Bill Whitson: I guess around 2007. I started breeding plants around 2005, mostly on a lark. I read a copy of Carol Deppe’s Breed Your Own Vegetable Varieties, and I thought, “Well that would be a good hobby.” And yeah, I don’t have a farming background or gardening or anything, really. I had never really grown any vegetables before I decided I would take a crack at breeding them.

Rachel Hultengren: That was quite an inspiring book.

Bill Whitson: Yeah, I guess I was looking for something at the time, and it sounded interesting. So I thought the thing to do would be to pick a crop that really nobody works on, because at least then you’d have a chance of discovering something new and interesting. So I put my early efforts into working with the Jerusalem artichoke, which is a crop that, although it has seen some breeding work, it has been mostly toward using it for biofuels. There hasn’t really been much work done on it in terms of making it a better edible.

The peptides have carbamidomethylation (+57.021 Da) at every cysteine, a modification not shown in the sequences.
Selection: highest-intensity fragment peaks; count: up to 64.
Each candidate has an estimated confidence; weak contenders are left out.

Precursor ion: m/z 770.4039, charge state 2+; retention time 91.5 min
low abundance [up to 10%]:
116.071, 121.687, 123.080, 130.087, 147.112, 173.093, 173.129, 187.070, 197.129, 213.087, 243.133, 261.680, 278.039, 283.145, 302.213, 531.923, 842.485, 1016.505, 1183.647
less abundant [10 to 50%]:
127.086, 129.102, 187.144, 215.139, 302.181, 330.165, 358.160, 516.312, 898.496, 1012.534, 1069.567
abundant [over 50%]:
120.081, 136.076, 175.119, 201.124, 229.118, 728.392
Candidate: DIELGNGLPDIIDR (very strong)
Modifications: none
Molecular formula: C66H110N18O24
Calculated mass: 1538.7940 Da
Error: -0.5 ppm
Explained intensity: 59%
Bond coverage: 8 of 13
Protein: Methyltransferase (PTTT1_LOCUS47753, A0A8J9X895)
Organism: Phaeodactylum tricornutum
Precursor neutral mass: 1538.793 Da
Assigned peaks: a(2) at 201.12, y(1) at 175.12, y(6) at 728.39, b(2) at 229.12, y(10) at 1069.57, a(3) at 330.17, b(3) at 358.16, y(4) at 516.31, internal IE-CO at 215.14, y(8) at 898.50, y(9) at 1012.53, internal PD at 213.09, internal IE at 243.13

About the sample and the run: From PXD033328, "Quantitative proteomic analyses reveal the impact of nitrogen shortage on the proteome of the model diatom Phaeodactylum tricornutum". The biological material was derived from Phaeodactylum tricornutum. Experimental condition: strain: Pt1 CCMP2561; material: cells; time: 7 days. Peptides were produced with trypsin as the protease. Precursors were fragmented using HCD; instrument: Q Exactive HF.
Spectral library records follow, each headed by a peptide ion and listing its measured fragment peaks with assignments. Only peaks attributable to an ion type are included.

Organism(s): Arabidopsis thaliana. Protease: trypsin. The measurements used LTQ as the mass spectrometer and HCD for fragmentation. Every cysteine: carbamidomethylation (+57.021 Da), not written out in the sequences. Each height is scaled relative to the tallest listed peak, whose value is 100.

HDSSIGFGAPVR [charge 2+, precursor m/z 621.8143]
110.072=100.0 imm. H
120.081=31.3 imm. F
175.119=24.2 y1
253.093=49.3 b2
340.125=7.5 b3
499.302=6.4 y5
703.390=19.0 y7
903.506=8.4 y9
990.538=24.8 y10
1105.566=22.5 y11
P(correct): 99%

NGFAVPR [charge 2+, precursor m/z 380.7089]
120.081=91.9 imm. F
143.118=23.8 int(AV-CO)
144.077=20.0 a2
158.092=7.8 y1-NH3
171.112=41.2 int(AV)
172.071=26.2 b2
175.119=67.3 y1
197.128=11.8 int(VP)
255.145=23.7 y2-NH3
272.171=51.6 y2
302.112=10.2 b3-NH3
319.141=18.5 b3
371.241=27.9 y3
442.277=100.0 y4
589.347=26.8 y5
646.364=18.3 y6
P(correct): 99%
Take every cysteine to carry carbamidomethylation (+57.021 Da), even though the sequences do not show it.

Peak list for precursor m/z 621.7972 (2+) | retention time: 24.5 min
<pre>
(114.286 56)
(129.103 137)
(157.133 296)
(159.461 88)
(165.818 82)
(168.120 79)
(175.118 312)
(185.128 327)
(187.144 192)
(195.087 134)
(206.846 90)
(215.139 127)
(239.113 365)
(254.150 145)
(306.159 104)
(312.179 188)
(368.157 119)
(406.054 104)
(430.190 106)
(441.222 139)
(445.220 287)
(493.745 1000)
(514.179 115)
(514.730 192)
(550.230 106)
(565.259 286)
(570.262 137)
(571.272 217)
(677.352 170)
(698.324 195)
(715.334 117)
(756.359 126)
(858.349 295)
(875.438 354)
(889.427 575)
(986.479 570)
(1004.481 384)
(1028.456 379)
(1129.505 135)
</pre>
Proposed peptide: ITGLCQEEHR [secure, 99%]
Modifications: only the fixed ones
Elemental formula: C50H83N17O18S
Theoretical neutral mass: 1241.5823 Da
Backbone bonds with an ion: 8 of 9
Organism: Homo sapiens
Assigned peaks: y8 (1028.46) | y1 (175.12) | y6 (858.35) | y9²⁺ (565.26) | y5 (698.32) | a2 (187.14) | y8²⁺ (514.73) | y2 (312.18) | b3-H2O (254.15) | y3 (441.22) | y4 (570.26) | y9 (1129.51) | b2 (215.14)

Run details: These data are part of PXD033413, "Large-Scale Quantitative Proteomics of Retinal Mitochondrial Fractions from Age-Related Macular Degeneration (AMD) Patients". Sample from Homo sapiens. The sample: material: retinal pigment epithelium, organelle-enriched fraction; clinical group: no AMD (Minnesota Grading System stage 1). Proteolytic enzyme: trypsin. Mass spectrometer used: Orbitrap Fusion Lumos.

But the Jerusalem artichoke is a terrible plant to breed with (laughs), and a really terrible choice for a new vegetable breeder, because it turns out to be horribly complicated.

Rachel Hultengren: So you shifted your focus to potato – is potato that much easier of a crop for a new vegetable breeder?

Bill Whitson: Right, so one led me to the other. The thing about the potato was that there was just a mountain of research on the potato. You know, lots of people breed potatoes, and there were hundreds of papers about breeding potatoes for every paper that existed on the Jerusalem artichoke.  So it really became the plant that taught me plant breeding. For several years, I just read four or five different papers every day to try to get a handle on potato breeding. So now I tend to think of all plants kind of like potatoes because it was what I started with. I guess you could say it’s my root metaphor for plant breeding.

Rachel Hultengren: You’ve written that “failure is a good teacher” on one of your blogs posts that I read, in reference to starting out in potato breeding. What were some of the lessons you learned early on?